Vol. 7, No. 8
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Typically, a tombstone has three main portions: name, date and brief message. There are actually two dates, one of birth and one of death. The message gives a bit of information about the deceased, such as "loving husband and father." So I ask, what is the most important thing on the tombstone? It is not the name, the message or the dates, but what is between the dates--a dash, as it represents the entirety of life from birth until death. When we die, will the dash represent a life of service to God, or a life of refusal to obey?
The Eleventh Chapter of Hebrews is often called Faith's Hall of Fame. In that list Abel, Enoch, Noah and many other Old Testament characters are cited for their great and exceeding faith. They are called by name, and a brief account of their active faith is cited as well. In verse thirteen of that text, the writer gives an epitaph for them all: "These all died in faith, not having received the promises, but having seen them afar off, and were persuaded of them, and embraced them, and confessed that they were strangers and pilgrims on the earth." Guided by the Holy Spirit, the writer praises the lives of these individuals due to their service to God. Though it is only specified for Abel (verse 4), though they are all dead they yet speak, encouraging us to have an active faith in our lives.
Consider what the Bible has to say about the life of Enoch. Genesis 5:23-24 and Hebrews 11:5 both stand as divine epitaphs for the life of Enoch. These verses tell us for what the dash between his two dates stands. In Genesis 5:24, we find his life summed up in a few words, "Enoch walked with God." The same is said in Hebrews, but with different words, "he pleased God." Enoch had such a relationship with God that he shared a fate with only one other man--he did not see death. The Genesis account uses the phrase "and was not" in relation to the end of his physical life. Genesis Five gives a list of generations. For the majority of these individuals the Scriptures cite the number of years lived followed by "and he died." Enoch, however, did not die; he was simply no longer found on earth. The account in Hebrews explains: "Enoch was translated that he should not see death; and was not found, because God had translated him." Quite simply, God took him to heaven. What an epitaph! Enoch walked with God; Enoch pleased God! In Enoch's case, the dash in between stands for devoted service and obedience to God.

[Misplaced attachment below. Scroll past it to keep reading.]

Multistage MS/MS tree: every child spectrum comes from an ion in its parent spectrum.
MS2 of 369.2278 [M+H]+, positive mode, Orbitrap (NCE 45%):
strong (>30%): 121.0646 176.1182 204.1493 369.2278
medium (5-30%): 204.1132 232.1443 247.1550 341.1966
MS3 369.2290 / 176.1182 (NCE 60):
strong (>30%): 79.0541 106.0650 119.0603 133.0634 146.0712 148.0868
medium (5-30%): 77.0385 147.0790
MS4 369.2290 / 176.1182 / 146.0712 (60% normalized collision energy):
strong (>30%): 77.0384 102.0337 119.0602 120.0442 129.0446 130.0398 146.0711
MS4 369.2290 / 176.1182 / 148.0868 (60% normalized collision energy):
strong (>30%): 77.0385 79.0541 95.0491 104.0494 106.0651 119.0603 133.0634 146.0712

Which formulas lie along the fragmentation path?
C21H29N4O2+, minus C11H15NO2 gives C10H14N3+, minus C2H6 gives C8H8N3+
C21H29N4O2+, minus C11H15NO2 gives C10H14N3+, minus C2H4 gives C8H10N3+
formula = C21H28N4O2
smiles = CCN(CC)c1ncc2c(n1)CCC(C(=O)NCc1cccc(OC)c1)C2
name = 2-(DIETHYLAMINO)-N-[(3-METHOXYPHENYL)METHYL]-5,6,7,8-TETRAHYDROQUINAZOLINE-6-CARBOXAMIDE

Elijah is the only other person, recorded by Scripture, to have been taken by God. Second Kings Eleven records the event: "...behold, there appeared a chariot of fire, and horses of fire, and parted them both asunder; and Elijah went up by a whirlwind into heaven." Though a divine epitaph is not recorded in the Scriptures for Elijah, this event alone shows the devoted service Elijah gave to God. Why was Enoch taken by God? It was because he walked with God; "he pleased God." It seems to me the only way God would also take Elijah is for a similar life lived. Though not specifically stated, Elijah walked with and was pleasing to God. Did Elijah sin? Yes, but so have all of God's other children. Overall, however, his life was a life of dedicated service to God. For Elijah the dash in between stands for all that is right in the sight of God.
Moses is another character who held a special relationship with God. Though God did not take him, God did bury him--a fate unique to Moses. The last eight verses of Deuteronomy Thirty-four stand as a divine epitaph for Moses. Verse five tells us Moses was a "servant of the Lord." Skipping down to verse ten, a great epitaph is divinely recorded, "And there arose not a prophet since in Israel like unto Moses, whom the LORD knew face to face." Again we see a character of obedience and service to God. Did Moses sin? Yes, that's why he did not enter the Promised Land (Deuteronomy 34:5; Numbers 20:12). Overall, the life of Moses was one of service and obedience to God. God, therefore, blessed Moses with the opportunity to see the Promised Land, after which he died and was buried by God upon the mountain. Again we see the dash in between representing a faithful life of servitude to God.
The apostle Paul writes to the Roman Christians, "For none of us liveth to himself, and no man dieth to himself. For whether we live, we live unto the Lord; and whether we die, we die unto the Lord: whether we live therefore, or die, we are the Lord's" (14:7-8). Among other things, we see that our lives are not really our own--they are God's. In his first letter to the Corinthians, Paul told them our bodies are the temple of the Holy Ghost which we have on loan from God, therefore we are not our own; we belong to God (6:19). Since these things are so, do we not owe a life of servitude and obedience to God? We have a decision to make. In the words of Joshua, "choose you this day whom ye will serve; whether the gods which your fathers served that were on the other side of the flood, or the gods of the Amorites, in whose land ye dwell: but as for me and my house, we will serve the LORD" (Joshua 24:15). We, likewise, need to have the courage of Peter and the other apostles to stand up in the face of danger and boldly declare "we ought to obey God rather than men" (Acts 5:29). We should have the mind of Christ as he prayed in the Garden "not my will, but thine, be done" (Luke 22:42).
How we live our lives on this earth truly makes a difference upon how we will spend eternity. Our lives need to be of such a nature that the dash in between will stand for good works, faithfulness, obedience and righteousness. Paul recognized this truth when he penned these words: "Let this mind be in you, which was also in Christ Jesus" (Philippians 2:5). The following verses tell us what mind that is: servitude, humility and obedience. What will your dash represent?